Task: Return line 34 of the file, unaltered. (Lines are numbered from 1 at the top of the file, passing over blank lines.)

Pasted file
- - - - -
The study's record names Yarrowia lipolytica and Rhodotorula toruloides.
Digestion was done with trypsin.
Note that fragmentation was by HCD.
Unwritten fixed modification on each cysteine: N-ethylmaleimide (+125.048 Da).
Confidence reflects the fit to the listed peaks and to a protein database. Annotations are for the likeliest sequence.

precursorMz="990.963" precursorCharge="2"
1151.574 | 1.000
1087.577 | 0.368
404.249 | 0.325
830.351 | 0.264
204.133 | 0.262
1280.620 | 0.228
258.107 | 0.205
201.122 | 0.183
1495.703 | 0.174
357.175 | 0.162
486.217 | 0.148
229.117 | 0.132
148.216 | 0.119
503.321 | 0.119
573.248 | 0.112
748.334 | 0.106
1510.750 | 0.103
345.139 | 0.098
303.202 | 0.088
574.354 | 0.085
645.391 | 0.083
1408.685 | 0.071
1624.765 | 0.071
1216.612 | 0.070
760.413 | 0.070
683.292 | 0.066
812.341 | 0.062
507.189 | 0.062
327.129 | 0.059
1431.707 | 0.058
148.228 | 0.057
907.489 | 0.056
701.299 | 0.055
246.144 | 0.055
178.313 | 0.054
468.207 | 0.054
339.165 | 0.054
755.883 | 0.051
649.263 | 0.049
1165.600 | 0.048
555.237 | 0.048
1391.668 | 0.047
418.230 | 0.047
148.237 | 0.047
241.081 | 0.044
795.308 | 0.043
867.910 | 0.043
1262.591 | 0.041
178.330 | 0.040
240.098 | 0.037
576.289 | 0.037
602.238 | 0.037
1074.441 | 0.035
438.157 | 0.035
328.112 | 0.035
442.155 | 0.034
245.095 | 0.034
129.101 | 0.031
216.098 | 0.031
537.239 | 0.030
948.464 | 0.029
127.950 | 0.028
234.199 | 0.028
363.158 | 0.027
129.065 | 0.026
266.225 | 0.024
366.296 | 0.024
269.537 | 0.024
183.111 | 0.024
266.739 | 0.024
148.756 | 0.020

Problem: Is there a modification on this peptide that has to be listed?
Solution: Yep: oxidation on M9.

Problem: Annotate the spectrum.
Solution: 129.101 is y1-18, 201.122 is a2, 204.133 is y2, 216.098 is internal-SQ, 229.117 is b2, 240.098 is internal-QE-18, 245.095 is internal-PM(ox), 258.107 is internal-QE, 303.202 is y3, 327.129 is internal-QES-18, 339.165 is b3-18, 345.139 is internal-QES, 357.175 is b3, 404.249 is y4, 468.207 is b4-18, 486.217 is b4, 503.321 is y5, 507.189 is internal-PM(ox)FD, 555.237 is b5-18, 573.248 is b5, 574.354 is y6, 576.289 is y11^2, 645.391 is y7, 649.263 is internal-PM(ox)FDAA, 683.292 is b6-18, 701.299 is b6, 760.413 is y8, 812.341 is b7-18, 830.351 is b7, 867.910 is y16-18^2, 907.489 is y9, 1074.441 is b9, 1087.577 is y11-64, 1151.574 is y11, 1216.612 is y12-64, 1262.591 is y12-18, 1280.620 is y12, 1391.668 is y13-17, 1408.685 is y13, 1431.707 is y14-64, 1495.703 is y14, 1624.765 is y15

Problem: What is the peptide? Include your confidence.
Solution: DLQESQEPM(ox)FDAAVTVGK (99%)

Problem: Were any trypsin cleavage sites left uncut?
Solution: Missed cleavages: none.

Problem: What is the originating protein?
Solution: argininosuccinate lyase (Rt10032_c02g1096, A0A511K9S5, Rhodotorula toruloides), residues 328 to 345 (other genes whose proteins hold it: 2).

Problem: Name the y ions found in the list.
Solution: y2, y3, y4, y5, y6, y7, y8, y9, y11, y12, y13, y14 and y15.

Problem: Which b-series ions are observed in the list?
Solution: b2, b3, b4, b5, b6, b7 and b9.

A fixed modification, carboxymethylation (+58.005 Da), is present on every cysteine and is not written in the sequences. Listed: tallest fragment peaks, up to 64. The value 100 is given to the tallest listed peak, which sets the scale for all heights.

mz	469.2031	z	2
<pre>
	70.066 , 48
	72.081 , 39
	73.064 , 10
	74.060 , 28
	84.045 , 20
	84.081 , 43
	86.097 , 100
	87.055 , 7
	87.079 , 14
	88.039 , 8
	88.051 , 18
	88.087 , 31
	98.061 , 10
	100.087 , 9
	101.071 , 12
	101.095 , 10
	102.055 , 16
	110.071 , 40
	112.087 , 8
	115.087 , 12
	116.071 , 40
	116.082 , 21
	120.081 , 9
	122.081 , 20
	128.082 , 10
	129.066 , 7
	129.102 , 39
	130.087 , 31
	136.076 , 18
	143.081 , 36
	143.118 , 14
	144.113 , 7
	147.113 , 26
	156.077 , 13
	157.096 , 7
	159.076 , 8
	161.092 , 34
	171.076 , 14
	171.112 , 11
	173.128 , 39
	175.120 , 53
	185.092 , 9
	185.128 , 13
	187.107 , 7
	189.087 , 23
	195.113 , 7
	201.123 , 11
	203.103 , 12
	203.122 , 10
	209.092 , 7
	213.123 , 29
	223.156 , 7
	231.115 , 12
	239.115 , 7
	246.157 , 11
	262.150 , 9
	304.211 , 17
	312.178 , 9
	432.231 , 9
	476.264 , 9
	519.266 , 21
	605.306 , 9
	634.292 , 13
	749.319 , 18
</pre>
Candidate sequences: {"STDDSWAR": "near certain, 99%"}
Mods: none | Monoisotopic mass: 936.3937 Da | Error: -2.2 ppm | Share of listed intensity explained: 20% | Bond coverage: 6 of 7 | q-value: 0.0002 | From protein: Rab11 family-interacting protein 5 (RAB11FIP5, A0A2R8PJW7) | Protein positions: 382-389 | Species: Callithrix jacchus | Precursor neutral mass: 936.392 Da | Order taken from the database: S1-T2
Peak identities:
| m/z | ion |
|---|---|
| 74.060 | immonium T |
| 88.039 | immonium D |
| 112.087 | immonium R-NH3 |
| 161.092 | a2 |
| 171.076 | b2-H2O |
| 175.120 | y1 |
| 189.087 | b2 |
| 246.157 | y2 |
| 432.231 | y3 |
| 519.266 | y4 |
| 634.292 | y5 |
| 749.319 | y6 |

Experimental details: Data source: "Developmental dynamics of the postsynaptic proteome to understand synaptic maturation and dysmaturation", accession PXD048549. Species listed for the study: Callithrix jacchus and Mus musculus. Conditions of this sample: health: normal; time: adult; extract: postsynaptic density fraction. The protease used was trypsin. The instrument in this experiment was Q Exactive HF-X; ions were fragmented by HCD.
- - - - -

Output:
507.189 | 0.062